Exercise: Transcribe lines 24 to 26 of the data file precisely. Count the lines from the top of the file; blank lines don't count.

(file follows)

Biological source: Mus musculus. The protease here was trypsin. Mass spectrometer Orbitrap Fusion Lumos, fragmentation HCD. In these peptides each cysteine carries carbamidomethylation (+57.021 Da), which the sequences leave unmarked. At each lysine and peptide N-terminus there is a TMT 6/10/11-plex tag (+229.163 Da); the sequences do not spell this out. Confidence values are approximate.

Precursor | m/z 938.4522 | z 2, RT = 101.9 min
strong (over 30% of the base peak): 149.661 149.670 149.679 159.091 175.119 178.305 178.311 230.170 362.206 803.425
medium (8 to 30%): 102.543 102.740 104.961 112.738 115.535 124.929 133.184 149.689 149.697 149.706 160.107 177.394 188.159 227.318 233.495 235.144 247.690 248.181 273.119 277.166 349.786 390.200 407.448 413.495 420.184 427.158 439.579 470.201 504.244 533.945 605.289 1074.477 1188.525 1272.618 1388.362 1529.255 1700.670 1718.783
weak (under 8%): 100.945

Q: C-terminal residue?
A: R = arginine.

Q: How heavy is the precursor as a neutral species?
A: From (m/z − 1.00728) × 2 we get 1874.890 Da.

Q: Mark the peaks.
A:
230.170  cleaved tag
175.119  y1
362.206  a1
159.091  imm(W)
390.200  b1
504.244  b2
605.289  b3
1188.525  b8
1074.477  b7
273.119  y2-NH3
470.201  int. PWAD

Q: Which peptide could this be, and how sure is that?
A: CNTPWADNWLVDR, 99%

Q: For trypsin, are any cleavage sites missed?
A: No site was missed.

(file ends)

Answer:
A: CNTPWADNWLVDR, 99%

Q: For trypsin, are any cleavage sites missed?
A: No site was missed.